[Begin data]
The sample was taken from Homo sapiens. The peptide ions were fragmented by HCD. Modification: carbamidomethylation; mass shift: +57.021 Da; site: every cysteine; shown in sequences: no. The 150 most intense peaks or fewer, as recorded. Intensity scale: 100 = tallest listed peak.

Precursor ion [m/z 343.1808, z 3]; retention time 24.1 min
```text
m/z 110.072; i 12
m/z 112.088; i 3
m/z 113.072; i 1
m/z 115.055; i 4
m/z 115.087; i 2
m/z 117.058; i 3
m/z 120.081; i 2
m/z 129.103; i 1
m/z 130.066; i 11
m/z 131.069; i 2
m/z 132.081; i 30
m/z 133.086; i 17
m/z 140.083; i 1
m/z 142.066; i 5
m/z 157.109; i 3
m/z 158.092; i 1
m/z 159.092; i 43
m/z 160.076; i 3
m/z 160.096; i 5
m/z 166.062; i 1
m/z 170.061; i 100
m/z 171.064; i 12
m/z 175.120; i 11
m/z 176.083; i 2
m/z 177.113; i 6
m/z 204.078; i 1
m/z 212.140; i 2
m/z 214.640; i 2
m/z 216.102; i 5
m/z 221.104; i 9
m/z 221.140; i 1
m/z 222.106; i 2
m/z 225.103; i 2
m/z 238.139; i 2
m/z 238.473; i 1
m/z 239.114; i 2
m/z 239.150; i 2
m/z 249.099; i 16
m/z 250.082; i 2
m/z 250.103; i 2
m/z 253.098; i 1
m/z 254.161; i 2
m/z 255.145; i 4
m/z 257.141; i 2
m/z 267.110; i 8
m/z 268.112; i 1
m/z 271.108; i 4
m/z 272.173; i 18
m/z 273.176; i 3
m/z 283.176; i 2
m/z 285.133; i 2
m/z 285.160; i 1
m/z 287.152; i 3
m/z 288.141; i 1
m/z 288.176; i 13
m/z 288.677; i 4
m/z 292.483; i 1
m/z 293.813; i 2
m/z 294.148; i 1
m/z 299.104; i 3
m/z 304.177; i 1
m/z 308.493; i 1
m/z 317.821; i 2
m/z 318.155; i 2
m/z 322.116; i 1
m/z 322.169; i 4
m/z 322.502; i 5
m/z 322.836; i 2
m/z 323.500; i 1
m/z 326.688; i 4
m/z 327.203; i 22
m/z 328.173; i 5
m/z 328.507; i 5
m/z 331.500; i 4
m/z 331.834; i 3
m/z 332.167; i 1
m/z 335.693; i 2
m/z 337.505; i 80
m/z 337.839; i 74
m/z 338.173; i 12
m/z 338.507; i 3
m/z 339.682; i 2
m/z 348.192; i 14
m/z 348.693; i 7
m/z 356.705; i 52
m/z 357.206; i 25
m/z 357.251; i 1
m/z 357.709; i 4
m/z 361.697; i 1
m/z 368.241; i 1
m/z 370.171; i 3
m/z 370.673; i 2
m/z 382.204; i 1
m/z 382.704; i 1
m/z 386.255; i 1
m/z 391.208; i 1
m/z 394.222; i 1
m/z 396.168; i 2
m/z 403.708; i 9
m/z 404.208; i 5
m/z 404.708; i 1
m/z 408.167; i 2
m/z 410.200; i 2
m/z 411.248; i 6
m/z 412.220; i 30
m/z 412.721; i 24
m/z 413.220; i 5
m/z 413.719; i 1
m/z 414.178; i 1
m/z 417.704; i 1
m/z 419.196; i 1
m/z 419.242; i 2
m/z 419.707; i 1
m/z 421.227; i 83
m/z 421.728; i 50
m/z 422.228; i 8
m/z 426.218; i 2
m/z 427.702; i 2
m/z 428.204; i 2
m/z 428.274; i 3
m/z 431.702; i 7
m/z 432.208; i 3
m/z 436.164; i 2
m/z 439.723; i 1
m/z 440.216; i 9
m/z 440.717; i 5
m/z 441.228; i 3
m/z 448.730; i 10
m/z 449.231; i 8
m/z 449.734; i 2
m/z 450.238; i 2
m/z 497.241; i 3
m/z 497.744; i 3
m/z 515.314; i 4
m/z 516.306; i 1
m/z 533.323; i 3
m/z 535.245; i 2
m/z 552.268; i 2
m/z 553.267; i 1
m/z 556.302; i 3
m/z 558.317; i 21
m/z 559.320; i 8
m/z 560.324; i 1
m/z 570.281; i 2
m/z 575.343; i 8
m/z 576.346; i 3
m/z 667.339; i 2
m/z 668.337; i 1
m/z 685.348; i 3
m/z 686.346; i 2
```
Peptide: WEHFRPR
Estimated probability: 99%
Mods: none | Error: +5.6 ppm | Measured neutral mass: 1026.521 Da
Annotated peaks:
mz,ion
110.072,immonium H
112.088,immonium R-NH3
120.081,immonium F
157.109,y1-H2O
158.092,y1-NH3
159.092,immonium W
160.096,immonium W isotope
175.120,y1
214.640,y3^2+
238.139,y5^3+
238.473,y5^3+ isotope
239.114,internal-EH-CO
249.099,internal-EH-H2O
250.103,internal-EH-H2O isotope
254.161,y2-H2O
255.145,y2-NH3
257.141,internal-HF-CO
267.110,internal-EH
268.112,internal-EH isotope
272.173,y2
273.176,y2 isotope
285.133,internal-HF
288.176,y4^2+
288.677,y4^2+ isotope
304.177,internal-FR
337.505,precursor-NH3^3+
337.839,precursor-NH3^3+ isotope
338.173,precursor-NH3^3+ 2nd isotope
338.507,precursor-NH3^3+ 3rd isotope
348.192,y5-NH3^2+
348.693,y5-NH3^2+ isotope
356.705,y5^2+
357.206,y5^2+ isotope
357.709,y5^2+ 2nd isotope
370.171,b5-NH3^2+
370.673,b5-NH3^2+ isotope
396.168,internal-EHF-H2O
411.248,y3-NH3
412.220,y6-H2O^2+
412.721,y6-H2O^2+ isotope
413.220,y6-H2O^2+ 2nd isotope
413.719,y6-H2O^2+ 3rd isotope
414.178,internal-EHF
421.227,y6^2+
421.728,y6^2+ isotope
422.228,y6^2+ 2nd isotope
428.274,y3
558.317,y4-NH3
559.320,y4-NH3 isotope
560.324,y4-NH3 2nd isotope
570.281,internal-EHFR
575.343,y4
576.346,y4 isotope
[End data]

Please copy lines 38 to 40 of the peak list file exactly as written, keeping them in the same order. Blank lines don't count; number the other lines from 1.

m/z 238.473; i 1
m/z 239.114; i 2
m/z 239.150; i 2